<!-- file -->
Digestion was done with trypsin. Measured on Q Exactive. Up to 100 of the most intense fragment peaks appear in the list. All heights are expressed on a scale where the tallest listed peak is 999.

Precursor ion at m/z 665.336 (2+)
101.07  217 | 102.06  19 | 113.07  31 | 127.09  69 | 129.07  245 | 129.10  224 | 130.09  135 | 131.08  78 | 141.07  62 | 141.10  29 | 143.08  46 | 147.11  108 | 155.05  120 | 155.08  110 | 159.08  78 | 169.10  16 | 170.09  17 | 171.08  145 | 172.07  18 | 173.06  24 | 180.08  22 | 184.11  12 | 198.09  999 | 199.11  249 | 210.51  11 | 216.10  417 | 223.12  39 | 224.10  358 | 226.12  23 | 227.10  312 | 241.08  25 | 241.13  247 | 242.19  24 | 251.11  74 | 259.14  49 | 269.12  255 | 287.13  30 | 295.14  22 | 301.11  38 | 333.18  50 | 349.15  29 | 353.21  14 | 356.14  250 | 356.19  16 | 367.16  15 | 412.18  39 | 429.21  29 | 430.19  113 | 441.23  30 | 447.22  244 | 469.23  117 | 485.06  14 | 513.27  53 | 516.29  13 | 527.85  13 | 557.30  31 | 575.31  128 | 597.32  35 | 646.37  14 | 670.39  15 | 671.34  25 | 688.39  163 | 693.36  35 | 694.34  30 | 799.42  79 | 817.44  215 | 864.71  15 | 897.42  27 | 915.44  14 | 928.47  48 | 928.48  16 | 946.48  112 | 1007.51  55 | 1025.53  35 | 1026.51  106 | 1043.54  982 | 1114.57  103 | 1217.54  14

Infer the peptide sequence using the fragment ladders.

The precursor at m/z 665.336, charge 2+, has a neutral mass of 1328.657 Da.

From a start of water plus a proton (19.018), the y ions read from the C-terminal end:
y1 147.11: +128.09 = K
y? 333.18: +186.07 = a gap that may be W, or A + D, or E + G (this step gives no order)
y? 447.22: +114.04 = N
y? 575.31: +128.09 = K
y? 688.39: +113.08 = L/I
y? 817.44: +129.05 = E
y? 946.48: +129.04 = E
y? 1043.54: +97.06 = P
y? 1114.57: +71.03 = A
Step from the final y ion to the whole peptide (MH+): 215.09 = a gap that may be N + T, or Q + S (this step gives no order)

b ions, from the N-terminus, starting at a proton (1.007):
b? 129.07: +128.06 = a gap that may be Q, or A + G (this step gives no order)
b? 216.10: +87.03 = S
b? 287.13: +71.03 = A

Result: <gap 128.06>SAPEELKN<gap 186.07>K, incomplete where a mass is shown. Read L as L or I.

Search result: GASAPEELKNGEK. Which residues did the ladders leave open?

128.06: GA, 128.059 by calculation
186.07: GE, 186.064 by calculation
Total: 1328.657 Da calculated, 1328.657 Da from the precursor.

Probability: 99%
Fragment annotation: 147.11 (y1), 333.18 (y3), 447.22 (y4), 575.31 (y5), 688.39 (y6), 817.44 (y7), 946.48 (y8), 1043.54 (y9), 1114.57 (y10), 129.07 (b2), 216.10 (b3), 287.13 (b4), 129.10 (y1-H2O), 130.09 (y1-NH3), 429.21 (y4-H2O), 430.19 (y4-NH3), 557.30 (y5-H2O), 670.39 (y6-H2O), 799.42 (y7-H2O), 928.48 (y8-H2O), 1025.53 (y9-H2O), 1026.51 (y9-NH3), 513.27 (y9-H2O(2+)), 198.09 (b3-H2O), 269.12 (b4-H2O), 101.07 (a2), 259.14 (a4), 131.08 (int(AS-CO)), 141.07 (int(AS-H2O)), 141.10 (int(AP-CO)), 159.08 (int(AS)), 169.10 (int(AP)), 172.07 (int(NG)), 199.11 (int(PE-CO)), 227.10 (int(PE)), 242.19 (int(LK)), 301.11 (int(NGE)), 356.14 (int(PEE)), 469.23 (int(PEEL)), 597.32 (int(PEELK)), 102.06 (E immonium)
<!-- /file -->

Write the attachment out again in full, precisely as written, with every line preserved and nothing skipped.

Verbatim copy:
Digestion was done with trypsin. Measured on Q Exactive. Up to 100 of the most intense fragment peaks appear in the list. All heights are expressed on a scale where the tallest listed peak is 999.

Precursor ion at m/z 665.336 (2+)
101.07  217 | 102.06  19 | 113.07  31 | 127.09  69 | 129.07  245 | 129.10  224 | 130.09  135 | 131.08  78 | 141.07  62 | 141.10  29 | 143.08  46 | 147.11  108 | 155.05  120 | 155.08  110 | 159.08  78 | 169.10  16 | 170.09  17 | 171.08  145 | 172.07  18 | 173.06  24 | 180.08  22 | 184.11  12 | 198.09  999 | 199.11  249 | 210.51  11 | 216.10  417 | 223.12  39 | 224.10  358 | 226.12  23 | 227.10  312 | 241.08  25 | 241.13  247 | 242.19  24 | 251.11  74 | 259.14  49 | 269.12  255 | 287.13  30 | 295.14  22 | 301.11  38 | 333.18  50 | 349.15  29 | 353.21  14 | 356.14  250 | 356.19  16 | 367.16  15 | 412.18  39 | 429.21  29 | 430.19  113 | 441.23  30 | 447.22  244 | 469.23  117 | 485.06  14 | 513.27  53 | 516.29  13 | 527.85  13 | 557.30  31 | 575.31  128 | 597.32  35 | 646.37  14 | 670.39  15 | 671.34  25 | 688.39  163 | 693.36  35 | 694.34  30 | 799.42  79 | 817.44  215 | 864.71  15 | 897.42  27 | 915.44  14 | 928.47  48 | 928.48  16 | 946.48  112 | 1007.51  55 | 1025.53  35 | 1026.51  106 | 1043.54  982 | 1114.57  103 | 1217.54  14

Infer the peptide sequence using the fragment ladders.

The precursor at m/z 665.336, charge 2+, has a neutral mass of 1328.657 Da.

From a start of water plus a proton (19.018), the y ions read from the C-terminal end:
y1 147.11: +128.09 = K
y? 333.18: +186.07 = a gap that may be W, or A + D, or E + G (this step gives no order)
y? 447.22: +114.04 = N
y? 575.31: +128.09 = K
y? 688.39: +113.08 = L/I
y? 817.44: +129.05 = E
y? 946.48: +129.04 = E
y? 1043.54: +97.06 = P
y? 1114.57: +71.03 = A
Step from the final y ion to the whole peptide (MH+): 215.09 = a gap that may be N + T, or Q + S (this step gives no order)

b ions, from the N-terminus, starting at a proton (1.007):
b? 129.07: +128.06 = a gap that may be Q, or A + G (this step gives no order)
b? 216.10: +87.03 = S
b? 287.13: +71.03 = A

Result: <gap 128.06>SAPEELKN<gap 186.07>K, incomplete where a mass is shown. Read L as L or I.

Search result: GASAPEELKNGEK. Which residues did the ladders leave open?

128.06: GA, 128.059 by calculation
186.07: GE, 186.064 by calculation
Total: 1328.657 Da calculated, 1328.657 Da from the precursor.

Probability: 99%
Fragment annotation: 147.11 (y1), 333.18 (y3), 447.22 (y4), 575.31 (y5), 688.39 (y6), 817.44 (y7), 946.48 (y8), 1043.54 (y9), 1114.57 (y10), 129.07 (b2), 216.10 (b3), 287.13 (b4), 129.10 (y1-H2O), 130.09 (y1-NH3), 429.21 (y4-H2O), 430.19 (y4-NH3), 557.30 (y5-H2O), 670.39 (y6-H2O), 799.42 (y7-H2O), 928.48 (y8-H2O), 1025.53 (y9-H2O), 1026.51 (y9-NH3), 513.27 (y9-H2O(2+)), 198.09 (b3-H2O), 269.12 (b4-H2O), 101.07 (a2), 259.14 (a4), 131.08 (int(AS-CO)), 141.07 (int(AS-H2O)), 141.10 (int(AP-CO)), 159.08 (int(AS)), 169.10 (int(AP)), 172.07 (int(NG)), 199.11 (int(PE-CO)), 227.10 (int(PE)), 242.19 (int(LK)), 301.11 (int(NGE)), 356.14 (int(PEE)), 469.23 (int(PEEL)), 597.32 (int(PEELK)), 102.06 (E immonium)